The Solicitor-General: First, on the absence of part 4 of schedule 19, it will be created under clause 145(6) the first time a cross-border authority is added to schedule 19. Subordinate legislation to the Scotland Act 1998 contains a list of Scottish cross-border bodies, so that they are easily identifiable. They include British Waterways, the British Wool Marketing Board, the Criminal Injuries Compensation Authority and its appeals panel, and more. However, there is not an equivalent list for Welsh cross-border bodies, so we need to develop a different approach. Not only do we have no schedule; we have nothing about Wales to put in it right now, but we are working on that.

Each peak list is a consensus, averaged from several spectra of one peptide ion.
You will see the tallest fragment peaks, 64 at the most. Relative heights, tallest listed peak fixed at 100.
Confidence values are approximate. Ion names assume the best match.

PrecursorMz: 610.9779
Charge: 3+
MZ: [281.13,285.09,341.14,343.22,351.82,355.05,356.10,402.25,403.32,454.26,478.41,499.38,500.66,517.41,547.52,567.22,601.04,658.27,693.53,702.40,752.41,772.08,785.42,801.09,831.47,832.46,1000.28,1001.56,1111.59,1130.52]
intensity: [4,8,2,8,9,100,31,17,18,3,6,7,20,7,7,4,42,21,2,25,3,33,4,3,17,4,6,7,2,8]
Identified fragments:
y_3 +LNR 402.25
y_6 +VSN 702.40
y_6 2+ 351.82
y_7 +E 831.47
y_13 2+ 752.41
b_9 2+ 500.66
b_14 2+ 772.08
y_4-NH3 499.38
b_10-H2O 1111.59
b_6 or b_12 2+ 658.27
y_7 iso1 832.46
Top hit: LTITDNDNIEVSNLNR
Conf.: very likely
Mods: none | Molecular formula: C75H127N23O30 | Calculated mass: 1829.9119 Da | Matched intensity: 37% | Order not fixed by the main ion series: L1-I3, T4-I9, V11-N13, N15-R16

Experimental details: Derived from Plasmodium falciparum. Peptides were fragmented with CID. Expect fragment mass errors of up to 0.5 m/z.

The cross-border authorities are public bodies that have a mixture of devolved and reserved functions, which operate in more than one nation. They have to be treated as a separate category of public authority, distinct from Scottish, Welsh or English bodies. Because they have devolved as well as reserved functions, we need to say who has the power to impose specific duties on them. It is intended that that will be done case by case.
Mr. Harper: For the avoidance of doubt, is the Solicitor-General saying that there are two tests, both with reserved and devolved elements, operating in the two jurisdictions, and that my example of an NHS body in Wales may affect constituents who live in England and Wales, but because it is a wholly devolved power, it would not be captured by the provision for cross-border authorities? I think that that is what she said.